Project Blue Book had two goals:
    1.to determine if UFOs were a threat to national security, and
    2.to scientifically analyze UFO-related data.

    Thousands of UFO reports were collected, analyzed and filed. As the result of the Condon Report, which concluded there was nothing anomalous about UFOs, Project Blue Book was ordered shut down in December 1969 and the Air Force continues to provide the following summary of its investigations:

    1.No UFO reported, investigated and evaluated by the Air Force was ever an indication of threat to our national security;
    2.There was no evidence submitted to or discovered by the Air Force that sightings categorized as "unidentified" represented technological developments or principles beyond the range of modern scientific knowledge; and
    3.There was no evidence indicating that sightings categorized as "unidentified" were extraterrestrial vehicles.[1]

    By the time Project Blue Book ended, it had collected 12,618 UFO reports, and concluded that most of them were misidentifications of natural phenomena (clouds, stars, etc.) or conventional aircraft. According to the National Reconnaissance Office a number of the reports could be explained by flights of the formerly secret reconnaissance planes U-2 and A-12.[2] A small percentage of UFO reports were classified as unexplained, even after stringent analysis. The UFO reports were archived and are available under the Freedom of Information Act, but names and other personal information of all witnesses have been changed." - Wikipedia


    Kinda of goes against your premise doesn't it.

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    You still have not proven your claim.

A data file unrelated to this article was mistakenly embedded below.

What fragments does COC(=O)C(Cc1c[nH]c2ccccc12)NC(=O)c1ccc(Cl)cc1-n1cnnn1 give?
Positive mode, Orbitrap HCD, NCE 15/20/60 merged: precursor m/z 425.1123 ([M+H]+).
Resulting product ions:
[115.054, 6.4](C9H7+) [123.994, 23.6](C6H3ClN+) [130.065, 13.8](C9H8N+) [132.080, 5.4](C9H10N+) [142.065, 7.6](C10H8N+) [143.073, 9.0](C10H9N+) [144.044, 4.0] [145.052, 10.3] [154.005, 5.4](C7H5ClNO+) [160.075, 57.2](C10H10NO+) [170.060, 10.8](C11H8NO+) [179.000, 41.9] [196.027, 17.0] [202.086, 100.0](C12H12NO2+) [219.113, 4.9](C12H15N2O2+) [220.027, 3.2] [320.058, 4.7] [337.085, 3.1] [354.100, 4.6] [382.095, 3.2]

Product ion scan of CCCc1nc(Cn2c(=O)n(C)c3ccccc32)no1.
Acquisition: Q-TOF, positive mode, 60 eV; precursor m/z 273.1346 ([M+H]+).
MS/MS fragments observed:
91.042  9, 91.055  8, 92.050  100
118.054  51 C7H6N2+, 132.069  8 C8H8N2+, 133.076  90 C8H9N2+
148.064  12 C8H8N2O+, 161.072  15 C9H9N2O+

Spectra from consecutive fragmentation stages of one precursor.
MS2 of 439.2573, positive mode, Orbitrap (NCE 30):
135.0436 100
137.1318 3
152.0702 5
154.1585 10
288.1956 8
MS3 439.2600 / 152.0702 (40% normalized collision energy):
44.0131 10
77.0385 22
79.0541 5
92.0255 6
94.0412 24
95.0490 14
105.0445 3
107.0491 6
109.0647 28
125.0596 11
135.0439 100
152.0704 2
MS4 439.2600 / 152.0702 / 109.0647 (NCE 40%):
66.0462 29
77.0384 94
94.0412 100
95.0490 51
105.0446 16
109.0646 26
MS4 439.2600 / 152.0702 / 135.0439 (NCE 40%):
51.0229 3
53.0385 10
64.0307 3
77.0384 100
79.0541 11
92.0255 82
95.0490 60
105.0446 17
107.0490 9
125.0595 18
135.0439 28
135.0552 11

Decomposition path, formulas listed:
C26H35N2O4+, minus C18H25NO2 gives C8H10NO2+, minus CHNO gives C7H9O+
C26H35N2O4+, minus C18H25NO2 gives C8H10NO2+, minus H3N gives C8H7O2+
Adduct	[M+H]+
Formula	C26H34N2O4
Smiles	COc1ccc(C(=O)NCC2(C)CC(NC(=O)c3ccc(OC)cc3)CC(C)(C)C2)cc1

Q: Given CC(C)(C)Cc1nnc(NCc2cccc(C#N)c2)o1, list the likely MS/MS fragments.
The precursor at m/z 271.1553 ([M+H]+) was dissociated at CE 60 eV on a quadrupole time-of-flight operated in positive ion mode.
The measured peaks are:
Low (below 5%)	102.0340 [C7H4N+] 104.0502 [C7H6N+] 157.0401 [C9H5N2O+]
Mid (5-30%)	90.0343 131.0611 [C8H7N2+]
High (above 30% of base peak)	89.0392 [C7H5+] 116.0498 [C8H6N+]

Nice example of illogical thinking - creating a straw man. Your unwillingess to do the work necessary to back up your claims is not my issue. It is your issue. You were given very credible and specific examples. Your refusal to use that information is not my problem.

    And if you are not willing to read Project Blue Book, the source material, then you really are not serious and letting your biases control your decision making.

    Been there done that, I agree with Sagan's thesis advocating critical thinking which was the point of his book. The book was not about UFO's although he did use the phenomena as an example. My point is that skeptical thinking should not have a one way sign on it. It should be applied to every side. It should not be applied selectively.

    Oh so you are speaking for all scientists now? Where is your proof. You seem to like living in a world with out proofs and full of biases. It is obvious you have a bias against psychiatrists. A rather dangerous bias at that. Science is getting pretty good at understanding and manipulating human behavior. I make a very good living exploiting human biases in the financial markets every day.
    Oh, and just what is my point?

    No it is not a faulty comparison. It is a fact, that time and time again "scientists" have been victims of their biases. The topic is different, but the decision making is very much the same. And you my young friend are missing the forrest for the trees.

    Excuses. We live in an incomplete data set. I don't really understand your point, if you have any. And what is religion, but just another bias. Here is a fact my young friend, you are human. And you are very biased. The fact that you are unable or unwilling to accept this aspect of your humanity puts you in peril.

    We have data and then we have decision making. The two are very different, you seem not be able to see the difference.
    I have given you examples. Your unwillingess to do the required homework is not my problem. If you are not willing to do the homework as appears to be the case, then what makes you think you can solve something the US government with all of its resources was unable to do?
    Last edited: Nov 12, 2011
  13. Arioch Valued Senior Member

    It is exactly your fault. I asked for specific examples and you throw the entirety of Project Blue Book at me, like that means anything. If you're not going to provide me with specifics, like you claimed you did when you asked me to review thousands of individual cases(which is demonstrably not specific) then at least have the integrity to admit it.

    With regards to your claims about my character, it's time to put up or shut up. Either show, with links, where I've been intellectually dishonest or drop it. I've already addressed all of your criticisms in this thread so either source up or STFU.
  14. joepistole Deacon Blues Valued Senior Member

    No you have not addressed my criticisms. You have responded with a series of illogical arguements (straw men).